Benefits

It’s Tax Season! Here is What Employers Need to Know About the IRS’s Affordable Care Act Reporting Requirements (with Deadlines)

February 26, 2016

In February 2015, the IRS issued final forms and instructions related to the Affordable Care Act (ACA). Back in December, 2015, the IRS issued a deadline extension for the new ACA reporting requirements. For tax year 2015, employers and insurance carriers are required to report medical coverage data under Internal Revenue Code sections 6056 and 6055.ACA Reporting at a Glance

Below is what you need to know to decide what you need to report and what form to use. The chart above is a handy reminder of the deadlines to file this paperwork.

Start by figuring out if your company is considered an applicable large employer (ALE)

An ALE is a company that employed 50 or more full-time employees, including full-time equivalent employees (FTEs), on average during the previous calendar year. Generally, a full-time employee is someone who works 30 or more hours a week, on average. Internal Revenue Code section 6056 applies to companies that meet the definition of an ALE, including companies that did not offer group medical coverage in 2015.

TriNet encourages all companies that fall into this category to brush up on our previous information about ALEs and their ACA reporting requirements.

It is important to note that the IRS will impose penalties on ALEs that fail to make a good faith effort to furnish the forms in 2016, which will report offers of coverage in 2015. Failure to do so results in a penalty of $100 per statement, up to $1.5 million each calendar year—unless the ALE intentionally disregards the requirement. In that case, there is no maximum penalty.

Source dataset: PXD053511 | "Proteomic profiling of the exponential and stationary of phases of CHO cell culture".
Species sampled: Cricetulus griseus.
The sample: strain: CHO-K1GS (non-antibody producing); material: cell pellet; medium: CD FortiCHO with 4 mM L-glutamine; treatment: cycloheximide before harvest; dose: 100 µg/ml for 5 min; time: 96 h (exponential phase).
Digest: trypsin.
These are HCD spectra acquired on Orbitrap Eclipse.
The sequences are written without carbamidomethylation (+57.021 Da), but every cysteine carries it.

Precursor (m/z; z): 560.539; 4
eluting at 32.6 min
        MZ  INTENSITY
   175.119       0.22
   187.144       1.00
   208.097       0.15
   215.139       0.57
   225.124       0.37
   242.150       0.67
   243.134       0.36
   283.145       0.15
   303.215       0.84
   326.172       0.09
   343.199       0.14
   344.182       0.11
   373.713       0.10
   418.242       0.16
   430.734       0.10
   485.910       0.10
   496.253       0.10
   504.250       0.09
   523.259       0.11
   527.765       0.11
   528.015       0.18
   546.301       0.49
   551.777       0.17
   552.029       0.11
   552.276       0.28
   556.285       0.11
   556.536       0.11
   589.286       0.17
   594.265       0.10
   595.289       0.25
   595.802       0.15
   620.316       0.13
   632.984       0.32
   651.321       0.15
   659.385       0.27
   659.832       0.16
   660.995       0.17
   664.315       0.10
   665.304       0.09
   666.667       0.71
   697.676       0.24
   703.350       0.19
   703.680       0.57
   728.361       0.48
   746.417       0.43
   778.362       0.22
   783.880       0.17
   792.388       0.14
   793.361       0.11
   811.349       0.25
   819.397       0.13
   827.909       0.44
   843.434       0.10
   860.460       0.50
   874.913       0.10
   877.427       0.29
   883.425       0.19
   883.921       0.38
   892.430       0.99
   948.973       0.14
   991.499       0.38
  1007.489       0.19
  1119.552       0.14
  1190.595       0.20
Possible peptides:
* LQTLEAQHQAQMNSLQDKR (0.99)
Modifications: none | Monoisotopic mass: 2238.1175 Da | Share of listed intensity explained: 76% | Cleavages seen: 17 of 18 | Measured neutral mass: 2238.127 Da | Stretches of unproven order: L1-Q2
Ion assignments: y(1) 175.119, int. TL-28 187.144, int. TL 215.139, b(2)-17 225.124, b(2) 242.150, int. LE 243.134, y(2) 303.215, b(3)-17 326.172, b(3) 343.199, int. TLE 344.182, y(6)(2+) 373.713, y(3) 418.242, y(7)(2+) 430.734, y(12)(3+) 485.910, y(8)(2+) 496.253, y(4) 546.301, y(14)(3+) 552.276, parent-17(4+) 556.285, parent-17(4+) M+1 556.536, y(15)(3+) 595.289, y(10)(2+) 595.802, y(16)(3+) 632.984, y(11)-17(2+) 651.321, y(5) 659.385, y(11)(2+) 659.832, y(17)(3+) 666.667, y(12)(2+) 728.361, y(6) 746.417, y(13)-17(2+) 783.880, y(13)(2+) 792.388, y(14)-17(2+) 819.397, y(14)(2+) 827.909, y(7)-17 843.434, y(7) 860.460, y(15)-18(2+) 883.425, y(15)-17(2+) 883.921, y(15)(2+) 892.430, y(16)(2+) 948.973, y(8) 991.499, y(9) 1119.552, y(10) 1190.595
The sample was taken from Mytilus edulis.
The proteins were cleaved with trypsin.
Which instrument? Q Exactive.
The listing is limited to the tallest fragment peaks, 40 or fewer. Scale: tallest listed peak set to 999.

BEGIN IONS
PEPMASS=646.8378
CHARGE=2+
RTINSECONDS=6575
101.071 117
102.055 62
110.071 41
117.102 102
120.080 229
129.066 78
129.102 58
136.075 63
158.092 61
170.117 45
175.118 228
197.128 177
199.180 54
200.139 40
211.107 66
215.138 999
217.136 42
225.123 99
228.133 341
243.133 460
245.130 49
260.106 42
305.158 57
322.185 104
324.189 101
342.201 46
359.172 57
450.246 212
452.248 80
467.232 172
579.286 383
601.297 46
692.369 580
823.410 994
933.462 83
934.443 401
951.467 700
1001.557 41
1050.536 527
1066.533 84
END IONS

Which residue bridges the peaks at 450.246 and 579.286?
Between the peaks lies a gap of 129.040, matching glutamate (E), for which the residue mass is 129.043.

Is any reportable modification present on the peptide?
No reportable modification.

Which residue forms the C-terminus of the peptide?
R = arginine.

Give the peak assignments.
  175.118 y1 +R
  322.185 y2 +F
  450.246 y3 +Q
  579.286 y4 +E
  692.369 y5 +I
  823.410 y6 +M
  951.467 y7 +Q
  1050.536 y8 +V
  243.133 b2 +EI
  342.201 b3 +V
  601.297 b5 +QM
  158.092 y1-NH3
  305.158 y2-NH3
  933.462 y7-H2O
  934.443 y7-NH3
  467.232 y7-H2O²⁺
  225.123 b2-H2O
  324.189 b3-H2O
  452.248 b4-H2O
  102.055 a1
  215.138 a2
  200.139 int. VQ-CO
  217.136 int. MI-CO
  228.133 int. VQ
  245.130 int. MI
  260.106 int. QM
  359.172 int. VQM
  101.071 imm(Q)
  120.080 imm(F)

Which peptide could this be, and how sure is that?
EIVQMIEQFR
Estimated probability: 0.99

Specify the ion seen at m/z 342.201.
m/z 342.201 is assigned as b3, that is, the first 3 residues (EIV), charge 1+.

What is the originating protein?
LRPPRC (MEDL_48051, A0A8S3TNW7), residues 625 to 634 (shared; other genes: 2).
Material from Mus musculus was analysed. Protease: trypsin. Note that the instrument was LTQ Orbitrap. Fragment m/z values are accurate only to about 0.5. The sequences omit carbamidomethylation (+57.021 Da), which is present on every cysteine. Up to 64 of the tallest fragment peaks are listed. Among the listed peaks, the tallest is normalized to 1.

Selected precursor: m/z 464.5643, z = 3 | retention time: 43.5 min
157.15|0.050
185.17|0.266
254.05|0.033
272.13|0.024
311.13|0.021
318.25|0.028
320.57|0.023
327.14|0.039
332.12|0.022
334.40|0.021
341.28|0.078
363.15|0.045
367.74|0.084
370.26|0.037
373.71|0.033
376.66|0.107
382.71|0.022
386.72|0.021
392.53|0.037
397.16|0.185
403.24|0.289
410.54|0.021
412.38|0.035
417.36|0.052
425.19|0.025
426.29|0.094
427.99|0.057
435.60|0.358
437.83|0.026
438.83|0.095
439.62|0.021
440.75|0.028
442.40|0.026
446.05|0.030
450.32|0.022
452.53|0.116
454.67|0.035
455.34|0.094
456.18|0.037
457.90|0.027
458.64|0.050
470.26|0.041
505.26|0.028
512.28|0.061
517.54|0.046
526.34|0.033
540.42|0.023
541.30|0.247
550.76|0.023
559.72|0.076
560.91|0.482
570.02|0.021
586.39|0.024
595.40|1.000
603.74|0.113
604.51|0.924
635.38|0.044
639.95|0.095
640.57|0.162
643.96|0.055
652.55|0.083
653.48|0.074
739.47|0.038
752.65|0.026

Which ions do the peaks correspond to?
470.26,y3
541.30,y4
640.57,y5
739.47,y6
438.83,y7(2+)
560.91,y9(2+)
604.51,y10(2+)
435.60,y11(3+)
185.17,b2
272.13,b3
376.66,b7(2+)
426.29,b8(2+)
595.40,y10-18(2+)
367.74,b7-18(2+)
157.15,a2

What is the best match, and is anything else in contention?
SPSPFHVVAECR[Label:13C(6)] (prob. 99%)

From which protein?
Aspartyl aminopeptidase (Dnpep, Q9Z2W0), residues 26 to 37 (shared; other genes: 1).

It is important to note that the IRS allows an ALE to use a third party to help with the preparation of the reports. TriNet, for example, offers ACA reporting assistance to our clients.

ALE reporting responsibilities to employees

Once you’ve figured out that you are an ALE, your first concern should be in sending to all your full-time employees – and to the IRS - information about the medical coverage, if any, your company offered in 2015. All ALEs are required to report 2015 coverage information in early 2016 (see chart above for specific deadlines), including ALEs with 50-99 FTEs who qualify for ACA employer shared responsibility transition relief for 2015.

ALEs must provide IRS form 1095-C to each full-time employee who was employed during the 2015 calendar year. This form is required to help the IRS determine employee eligibility for premium tax credits if the employer does not offer affordable and compliant health coverage as defined by the ACA.

The form 1095-C includes the ALE’s name, address and employer identification number (EIN) and the ALE’s contact person, as well as:

  • The name, address and taxpayer ID number (usually the social security number) of the full-time employee and months during which the employee was covered under an eligible employer-sponsored plan
  • The months during the calendar year in which minimum essential coverage (MEC) was available to the full-time employee
  • The share of the lowest cost monthly premium for employee-only coverage providing minimum value offered to full-time employees under an eligible employer-sponsored plan.
  • If a plan is self-insured, information about coverage dependents.

What defines minimum essential coverage (MEC)?